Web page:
The newly released documents raise questions about why the FBI mentioned contact with Oswald just 1 month before President Kennedy’s assassination.
by Rachel Blevins, guest author
The latest document release from the federal government’s records on the assassination of former President John F. Kennedy is raising new questions about what contact the FBI had with suspect Lee Harvey Oswald before the shooting, and why officials claim Kennedy’s successor referred to his murder as “Justice.”
When Kennedy was shot in the head and killed while riding in a presidential motorcade in Dallas on Nov. 22, 1963, Oswald was named as the “lone-wolf” shooter.
Despite the fact that the government insisted Oswald acted alone and his motive for the shooting was influenced by his Communist leanings, there have always been questions as to what might have influenced him.
Included in the latest release is a document dated nearly one month before the assassination, on Oct. 25, 1963. It is a memo from the Federal Bureau of Investigation’s New Orleans office, written by FBI Agent Warren de Brueys, which specifically mentions Oswald.
“Will maintain contact with Cuban sources for any indication of additional activity on the part of subject organization which appears to have become inactive since the departure from New Orleans of LEE HARVEY OSWALD.”
This memo is notable because it shows that either the FBI was aware of a threat posed by Oswald and it failed to initiate the proper surveillance in order to prevent a deadly shooting, or it was aware of a threat and it let the assassination happen.
The argument could be made by some that the failure was on the part of de Brueys, an FBI agent who promised to keep an eye on Oswald and failed. But it should be noted that after Kennedy’s assassination, de Brueys was actually promoted and tasked with a very important job.
Warren de Brueys was sent to Dallas in the days after the assassination and charged with “compiling a hefty early report on the investigation,” according to a report from the New Orleans Advocate.
The fact that the FBI used its New Orleans office to investigate pro- and anti-Cuban groups has led many to question whether there were ties between Oswald and de Brueys before the shooting. However, Jim de Brueys, son of the infamous FBI agent, told the Advocate that his father “was linked with everybody.”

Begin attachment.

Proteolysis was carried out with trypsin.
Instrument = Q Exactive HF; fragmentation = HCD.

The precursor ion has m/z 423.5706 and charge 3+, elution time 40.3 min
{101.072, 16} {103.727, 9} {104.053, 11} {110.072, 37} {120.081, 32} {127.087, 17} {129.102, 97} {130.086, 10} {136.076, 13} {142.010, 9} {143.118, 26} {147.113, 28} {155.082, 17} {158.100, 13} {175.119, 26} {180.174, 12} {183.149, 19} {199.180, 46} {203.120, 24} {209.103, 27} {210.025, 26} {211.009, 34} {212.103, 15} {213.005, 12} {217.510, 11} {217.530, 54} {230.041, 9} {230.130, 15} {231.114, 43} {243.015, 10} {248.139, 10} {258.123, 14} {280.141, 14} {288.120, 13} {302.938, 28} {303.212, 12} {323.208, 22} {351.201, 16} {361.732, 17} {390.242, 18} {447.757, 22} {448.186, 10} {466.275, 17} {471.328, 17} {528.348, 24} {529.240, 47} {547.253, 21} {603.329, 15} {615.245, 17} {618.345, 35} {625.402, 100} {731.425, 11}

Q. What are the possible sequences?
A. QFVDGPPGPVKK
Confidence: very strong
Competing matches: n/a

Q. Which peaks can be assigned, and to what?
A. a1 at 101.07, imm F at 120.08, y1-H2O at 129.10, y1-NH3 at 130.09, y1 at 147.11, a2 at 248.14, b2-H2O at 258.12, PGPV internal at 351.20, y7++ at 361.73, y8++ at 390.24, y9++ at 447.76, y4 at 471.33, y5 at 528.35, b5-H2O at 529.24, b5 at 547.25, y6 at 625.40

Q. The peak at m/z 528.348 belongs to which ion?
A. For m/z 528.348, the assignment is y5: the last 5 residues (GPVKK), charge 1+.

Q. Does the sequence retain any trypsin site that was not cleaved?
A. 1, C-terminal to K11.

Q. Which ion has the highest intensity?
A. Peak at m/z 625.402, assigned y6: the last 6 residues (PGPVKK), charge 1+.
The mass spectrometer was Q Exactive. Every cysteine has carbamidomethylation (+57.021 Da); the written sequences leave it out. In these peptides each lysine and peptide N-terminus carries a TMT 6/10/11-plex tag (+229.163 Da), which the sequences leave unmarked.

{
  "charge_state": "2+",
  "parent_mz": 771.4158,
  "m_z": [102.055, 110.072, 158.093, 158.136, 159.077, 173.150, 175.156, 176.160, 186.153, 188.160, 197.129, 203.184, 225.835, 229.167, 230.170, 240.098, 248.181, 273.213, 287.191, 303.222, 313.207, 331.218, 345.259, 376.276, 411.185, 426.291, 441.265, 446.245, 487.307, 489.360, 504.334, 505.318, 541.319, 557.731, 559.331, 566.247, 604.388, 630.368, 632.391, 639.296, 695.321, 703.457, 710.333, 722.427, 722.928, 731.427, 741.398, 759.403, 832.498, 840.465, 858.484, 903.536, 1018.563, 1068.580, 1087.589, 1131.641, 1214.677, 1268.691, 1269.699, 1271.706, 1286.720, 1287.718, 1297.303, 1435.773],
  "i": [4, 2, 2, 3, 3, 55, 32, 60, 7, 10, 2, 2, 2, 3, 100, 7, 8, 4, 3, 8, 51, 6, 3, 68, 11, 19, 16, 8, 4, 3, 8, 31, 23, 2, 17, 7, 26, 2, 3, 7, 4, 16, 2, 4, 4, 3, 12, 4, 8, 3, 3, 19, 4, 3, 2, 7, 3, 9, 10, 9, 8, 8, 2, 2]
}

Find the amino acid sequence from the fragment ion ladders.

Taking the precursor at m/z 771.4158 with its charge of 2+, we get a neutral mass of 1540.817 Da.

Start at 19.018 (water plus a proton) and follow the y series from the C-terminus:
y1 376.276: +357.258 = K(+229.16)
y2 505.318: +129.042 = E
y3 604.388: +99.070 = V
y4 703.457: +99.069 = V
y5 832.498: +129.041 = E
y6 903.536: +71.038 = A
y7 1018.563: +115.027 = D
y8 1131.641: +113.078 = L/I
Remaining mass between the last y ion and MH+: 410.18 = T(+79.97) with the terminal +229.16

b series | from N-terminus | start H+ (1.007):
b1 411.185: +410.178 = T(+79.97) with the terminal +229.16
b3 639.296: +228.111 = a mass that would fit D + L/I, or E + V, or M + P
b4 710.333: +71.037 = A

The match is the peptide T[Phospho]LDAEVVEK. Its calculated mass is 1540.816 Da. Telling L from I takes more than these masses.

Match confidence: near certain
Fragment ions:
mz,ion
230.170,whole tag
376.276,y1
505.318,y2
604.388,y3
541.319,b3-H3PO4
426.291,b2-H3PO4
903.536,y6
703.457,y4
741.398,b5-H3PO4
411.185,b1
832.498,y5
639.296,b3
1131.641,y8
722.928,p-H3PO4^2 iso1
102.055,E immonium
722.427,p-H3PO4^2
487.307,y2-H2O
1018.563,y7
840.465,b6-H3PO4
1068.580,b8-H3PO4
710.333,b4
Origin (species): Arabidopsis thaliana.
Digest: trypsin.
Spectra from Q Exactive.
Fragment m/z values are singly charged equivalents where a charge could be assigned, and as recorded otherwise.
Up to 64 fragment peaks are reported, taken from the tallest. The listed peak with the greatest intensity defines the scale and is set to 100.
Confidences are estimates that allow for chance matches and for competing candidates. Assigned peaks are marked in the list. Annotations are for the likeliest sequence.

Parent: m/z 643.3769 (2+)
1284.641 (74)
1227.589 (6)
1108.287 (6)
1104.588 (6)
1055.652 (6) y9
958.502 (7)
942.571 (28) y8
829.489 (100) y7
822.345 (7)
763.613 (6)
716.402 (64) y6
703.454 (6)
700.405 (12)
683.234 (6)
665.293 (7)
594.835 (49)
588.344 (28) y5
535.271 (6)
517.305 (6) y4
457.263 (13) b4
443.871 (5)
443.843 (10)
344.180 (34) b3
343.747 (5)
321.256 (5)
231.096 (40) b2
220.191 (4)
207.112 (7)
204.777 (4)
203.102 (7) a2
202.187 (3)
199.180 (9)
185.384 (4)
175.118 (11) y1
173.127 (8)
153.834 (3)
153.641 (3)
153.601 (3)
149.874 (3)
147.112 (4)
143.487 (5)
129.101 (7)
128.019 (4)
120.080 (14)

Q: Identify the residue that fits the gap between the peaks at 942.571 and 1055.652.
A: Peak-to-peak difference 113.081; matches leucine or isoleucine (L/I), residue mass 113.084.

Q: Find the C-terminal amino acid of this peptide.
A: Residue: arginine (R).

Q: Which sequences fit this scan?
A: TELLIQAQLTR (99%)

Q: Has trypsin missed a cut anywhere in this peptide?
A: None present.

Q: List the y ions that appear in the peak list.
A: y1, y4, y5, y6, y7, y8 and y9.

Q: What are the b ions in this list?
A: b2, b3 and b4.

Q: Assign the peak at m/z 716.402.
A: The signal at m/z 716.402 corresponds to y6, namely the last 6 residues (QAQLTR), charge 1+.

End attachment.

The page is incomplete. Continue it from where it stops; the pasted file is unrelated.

While the documents from the latest release of Kennedy’s assassination records do not explicitly state that Oswald was recruited by the FBI, they do indicate a trend that has been ongoing for years, in which the FBI has prior contact with suspects who go on to become “lone wolf” assassins.
Another document detailed the deposition of former CIA Director Richard Helms, who was “called for examination by Counsel for Commission on CIA Activities” on April 23, 1975. The document ends with a crucial question from commission member David Belin:
Mr. Belin: Well, now, the final area of my internal investigation relates to charges that the CIA was in some way conspiratorially involved with the assassination of President Kennedy. During the time of the Warren Commission, you were Deputy Director of Plans, is that correct?
Mr. Helms: I believe so.
Mr. Belin: Is there any information involved with the assassination of President Kennedy, which in any way shows that Lee Harvey Oswald was in some way a CIA agent…
The document does not include Helms’ answer to Belin’s crucial question. However, it does include another comment from Helms that raises questions about Kennedy’s successor, Lyndon B. Johnson.
Helms was being questioned on the assassination of Vietnamese President Ngo Dinh Diem, and whether the CIA was involved. He revealed that he was “not persuaded that President Nixon doesn’t still believe that the Agency didn’t have something to do with the demise” of Diem in 1963.
“The whole thing has been rather… heated by the fact that President Johnson used to go around saying that the reason President Kennedy was assassinated was that he had assassinated President Diem, and this was just justice,” Helms said.
However, as we have reported, memos from Kennedy indicate that he was incredibly troubled by the assassination of Diem, and he used it as another reason to push for the United States to withdraw troops from Vietnam.